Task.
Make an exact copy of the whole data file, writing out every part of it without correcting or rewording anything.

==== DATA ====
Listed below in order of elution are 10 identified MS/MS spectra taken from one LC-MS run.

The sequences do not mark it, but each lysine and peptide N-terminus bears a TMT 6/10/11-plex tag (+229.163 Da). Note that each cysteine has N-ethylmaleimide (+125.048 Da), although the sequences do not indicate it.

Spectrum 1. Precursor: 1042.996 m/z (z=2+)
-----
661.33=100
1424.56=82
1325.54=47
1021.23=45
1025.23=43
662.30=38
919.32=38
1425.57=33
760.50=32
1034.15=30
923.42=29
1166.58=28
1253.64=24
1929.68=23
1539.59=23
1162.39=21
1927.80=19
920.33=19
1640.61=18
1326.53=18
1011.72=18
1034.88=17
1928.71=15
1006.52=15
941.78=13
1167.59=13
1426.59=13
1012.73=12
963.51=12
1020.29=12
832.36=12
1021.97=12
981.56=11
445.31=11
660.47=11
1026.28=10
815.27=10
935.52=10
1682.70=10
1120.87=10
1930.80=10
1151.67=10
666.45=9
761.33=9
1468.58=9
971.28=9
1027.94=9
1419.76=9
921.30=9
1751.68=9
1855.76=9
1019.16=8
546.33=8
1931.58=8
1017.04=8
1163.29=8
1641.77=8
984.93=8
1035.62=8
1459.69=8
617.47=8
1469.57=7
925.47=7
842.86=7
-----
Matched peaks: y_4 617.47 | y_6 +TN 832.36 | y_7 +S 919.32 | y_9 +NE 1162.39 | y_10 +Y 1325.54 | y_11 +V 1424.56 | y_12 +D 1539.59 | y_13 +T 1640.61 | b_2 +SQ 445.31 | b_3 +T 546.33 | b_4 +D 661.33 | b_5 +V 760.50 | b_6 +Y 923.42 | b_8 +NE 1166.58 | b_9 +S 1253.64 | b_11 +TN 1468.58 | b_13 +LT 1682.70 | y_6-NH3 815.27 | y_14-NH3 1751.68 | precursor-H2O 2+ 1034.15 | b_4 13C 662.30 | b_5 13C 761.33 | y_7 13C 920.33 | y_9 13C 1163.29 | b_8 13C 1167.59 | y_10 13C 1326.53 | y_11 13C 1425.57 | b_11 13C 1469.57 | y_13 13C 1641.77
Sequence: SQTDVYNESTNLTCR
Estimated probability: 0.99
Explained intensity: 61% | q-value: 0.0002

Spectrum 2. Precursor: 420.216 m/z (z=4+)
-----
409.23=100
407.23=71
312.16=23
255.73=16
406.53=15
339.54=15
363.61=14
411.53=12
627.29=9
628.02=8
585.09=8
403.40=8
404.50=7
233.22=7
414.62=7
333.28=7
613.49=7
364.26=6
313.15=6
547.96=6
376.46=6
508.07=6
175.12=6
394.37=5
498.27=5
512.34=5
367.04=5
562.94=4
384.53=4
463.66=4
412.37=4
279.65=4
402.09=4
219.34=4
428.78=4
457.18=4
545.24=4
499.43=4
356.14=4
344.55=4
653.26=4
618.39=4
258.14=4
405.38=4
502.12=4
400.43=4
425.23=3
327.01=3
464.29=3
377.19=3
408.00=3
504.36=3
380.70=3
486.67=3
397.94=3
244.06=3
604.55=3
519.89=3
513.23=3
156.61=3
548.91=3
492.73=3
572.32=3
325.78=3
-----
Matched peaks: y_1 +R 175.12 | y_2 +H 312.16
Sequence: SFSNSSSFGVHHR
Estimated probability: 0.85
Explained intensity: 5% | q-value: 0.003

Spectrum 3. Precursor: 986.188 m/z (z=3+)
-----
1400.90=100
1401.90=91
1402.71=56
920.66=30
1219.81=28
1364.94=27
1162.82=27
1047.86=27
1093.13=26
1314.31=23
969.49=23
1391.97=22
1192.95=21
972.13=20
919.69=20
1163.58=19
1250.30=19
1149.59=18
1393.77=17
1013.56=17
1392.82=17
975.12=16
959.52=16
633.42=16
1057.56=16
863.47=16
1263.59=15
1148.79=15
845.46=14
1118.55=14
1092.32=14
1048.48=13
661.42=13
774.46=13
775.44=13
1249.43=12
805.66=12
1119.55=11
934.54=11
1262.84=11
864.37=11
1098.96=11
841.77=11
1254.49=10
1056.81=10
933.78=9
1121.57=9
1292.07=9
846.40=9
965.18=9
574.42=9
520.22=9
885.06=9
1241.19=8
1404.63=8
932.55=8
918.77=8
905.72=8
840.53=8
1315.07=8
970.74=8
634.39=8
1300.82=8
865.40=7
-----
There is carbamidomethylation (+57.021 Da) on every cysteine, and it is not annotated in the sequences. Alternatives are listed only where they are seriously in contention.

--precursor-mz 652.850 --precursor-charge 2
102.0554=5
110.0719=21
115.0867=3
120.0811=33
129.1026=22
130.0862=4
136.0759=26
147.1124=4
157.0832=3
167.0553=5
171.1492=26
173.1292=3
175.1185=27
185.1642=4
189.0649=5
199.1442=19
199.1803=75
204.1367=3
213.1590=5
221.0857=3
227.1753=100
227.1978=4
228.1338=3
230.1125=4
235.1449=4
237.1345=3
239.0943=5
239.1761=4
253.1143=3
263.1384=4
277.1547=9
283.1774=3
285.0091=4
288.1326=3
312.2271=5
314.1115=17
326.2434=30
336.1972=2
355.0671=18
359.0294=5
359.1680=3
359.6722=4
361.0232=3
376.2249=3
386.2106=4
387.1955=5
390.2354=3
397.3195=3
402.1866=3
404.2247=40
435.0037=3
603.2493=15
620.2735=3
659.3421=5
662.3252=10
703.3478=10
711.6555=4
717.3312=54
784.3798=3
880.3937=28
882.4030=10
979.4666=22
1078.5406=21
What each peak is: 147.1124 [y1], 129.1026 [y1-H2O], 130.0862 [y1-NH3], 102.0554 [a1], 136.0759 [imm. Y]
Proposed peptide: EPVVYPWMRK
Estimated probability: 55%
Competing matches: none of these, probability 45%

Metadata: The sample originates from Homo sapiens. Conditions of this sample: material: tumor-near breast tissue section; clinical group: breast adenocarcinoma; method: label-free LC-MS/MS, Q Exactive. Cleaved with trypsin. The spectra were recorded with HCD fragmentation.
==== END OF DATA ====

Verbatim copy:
Listed below in order of elution are 10 identified MS/MS spectra taken from one LC-MS run.

The sequences do not mark it, but each lysine and peptide N-terminus bears a TMT 6/10/11-plex tag (+229.163 Da). Note that each cysteine has N-ethylmaleimide (+125.048 Da), although the sequences do not indicate it.

Spectrum 1. Precursor: 1042.996 m/z (z=2+)
-----
661.33=100
1424.56=82
1325.54=47
1021.23=45
1025.23=43
662.30=38
919.32=38
1425.57=33
760.50=32
1034.15=30
923.42=29
1166.58=28
1253.64=24
1929.68=23
1539.59=23
1162.39=21
1927.80=19
920.33=19
1640.61=18
1326.53=18
1011.72=18
1034.88=17
1928.71=15
1006.52=15
941.78=13
1167.59=13
1426.59=13
1012.73=12
963.51=12
1020.29=12
832.36=12
1021.97=12
981.56=11
445.31=11
660.47=11
1026.28=10
815.27=10
935.52=10
1682.70=10
1120.87=10
1930.80=10
1151.67=10
666.45=9
761.33=9
1468.58=9
971.28=9
1027.94=9
1419.76=9
921.30=9
1751.68=9
1855.76=9
1019.16=8
546.33=8
1931.58=8
1017.04=8
1163.29=8
1641.77=8
984.93=8
1035.62=8
1459.69=8
617.47=8
1469.57=7
925.47=7
842.86=7
-----
Matched peaks: y_4 617.47 | y_6 +TN 832.36 | y_7 +S 919.32 | y_9 +NE 1162.39 | y_10 +Y 1325.54 | y_11 +V 1424.56 | y_12 +D 1539.59 | y_13 +T 1640.61 | b_2 +SQ 445.31 | b_3 +T 546.33 | b_4 +D 661.33 | b_5 +V 760.50 | b_6 +Y 923.42 | b_8 +NE 1166.58 | b_9 +S 1253.64 | b_11 +TN 1468.58 | b_13 +LT 1682.70 | y_6-NH3 815.27 | y_14-NH3 1751.68 | precursor-H2O 2+ 1034.15 | b_4 13C 662.30 | b_5 13C 761.33 | y_7 13C 920.33 | y_9 13C 1163.29 | b_8 13C 1167.59 | y_10 13C 1326.53 | y_11 13C 1425.57 | b_11 13C 1469.57 | y_13 13C 1641.77
Sequence: SQTDVYNESTNLTCR
Estimated probability: 0.99
Explained intensity: 61% | q-value: 0.0002

Spectrum 2. Precursor: 420.216 m/z (z=4+)
-----
409.23=100
407.23=71
312.16=23
255.73=16
406.53=15
339.54=15
363.61=14
411.53=12
627.29=9
628.02=8
585.09=8
403.40=8
404.50=7
233.22=7
414.62=7
333.28=7
613.49=7
364.26=6
313.15=6
547.96=6
376.46=6
508.07=6
175.12=6
394.37=5
498.27=5
512.34=5
367.04=5
562.94=4
384.53=4
463.66=4
412.37=4
279.65=4
402.09=4
219.34=4
428.78=4
457.18=4
545.24=4
499.43=4
356.14=4
344.55=4
653.26=4
618.39=4
258.14=4
405.38=4
502.12=4
400.43=4
425.23=3
327.01=3
464.29=3
377.19=3
408.00=3
504.36=3
380.70=3
486.67=3
397.94=3
244.06=3
604.55=3
519.89=3
513.23=3
156.61=3
548.91=3
492.73=3
572.32=3
325.78=3
-----
Matched peaks: y_1 +R 175.12 | y_2 +H 312.16
Sequence: SFSNSSSFGVHHR
Estimated probability: 0.85
Explained intensity: 5% | q-value: 0.003

Spectrum 3. Precursor: 986.188 m/z (z=3+)
-----
1400.90=100
1401.90=91
1402.71=56
920.66=30
1219.81=28
1364.94=27
1162.82=27
1047.86=27
1093.13=26
1314.31=23
969.49=23
1391.97=22
1192.95=21
972.13=20
919.69=20
1163.58=19
1250.30=19
1149.59=18
1393.77=17
1013.56=17
1392.82=17
975.12=16
959.52=16
633.42=16
1057.56=16
863.47=16
1263.59=15
1148.79=15
845.46=14
1118.55=14
1092.32=14
1048.48=13
661.42=13
774.46=13
775.44=13
1249.43=12
805.66=12
1119.55=11
934.54=11
1262.84=11
864.37=11
1098.96=11
841.77=11
1254.49=10
1056.81=10
933.78=9
1121.57=9
1292.07=9
846.40=9
965.18=9
574.42=9
520.22=9
885.06=9
1241.19=8
1404.63=8
932.55=8
918.77=8
905.72=8
840.53=8
1315.07=8
970.74=8
634.39=8
1300.82=8
865.40=7
-----
There is carbamidomethylation (+57.021 Da) on every cysteine, and it is not annotated in the sequences. Alternatives are listed only where they are seriously in contention.

--precursor-mz 652.850 --precursor-charge 2
102.0554=5
110.0719=21
115.0867=3
120.0811=33
129.1026=22
130.0862=4
136.0759=26
147.1124=4
157.0832=3
167.0553=5
171.1492=26
173.1292=3
175.1185=27
185.1642=4
189.0649=5
199.1442=19
199.1803=75
204.1367=3
213.1590=5
221.0857=3
227.1753=100
227.1978=4
228.1338=3
230.1125=4
235.1449=4
237.1345=3
239.0943=5
239.1761=4
253.1143=3
263.1384=4
277.1547=9
283.1774=3
285.0091=4
288.1326=3
312.2271=5
314.1115=17
326.2434=30
336.1972=2
355.0671=18
359.0294=5
359.1680=3
359.6722=4
361.0232=3
376.2249=3
386.2106=4
387.1955=5
390.2354=3
397.3195=3
402.1866=3
404.2247=40
435.0037=3
603.2493=15
620.2735=3
659.3421=5
662.3252=10
703.3478=10
711.6555=4
717.3312=54
784.3798=3
880.3937=28
882.4030=10
979.4666=22
1078.5406=21
What each peak is: 147.1124 [y1], 129.1026 [y1-H2O], 130.0862 [y1-NH3], 102.0554 [a1], 136.0759 [imm. Y]
Proposed peptide: EPVVYPWMRK
Estimated probability: 55%
Competing matches: none of these, probability 45%

Metadata: The sample originates from Homo sapiens. Conditions of this sample: material: tumor-near breast tissue section; clinical group: breast adenocarcinoma; method: label-free LC-MS/MS, Q Exactive. Cleaved with trypsin. The spectra were recorded with HCD fragmentation.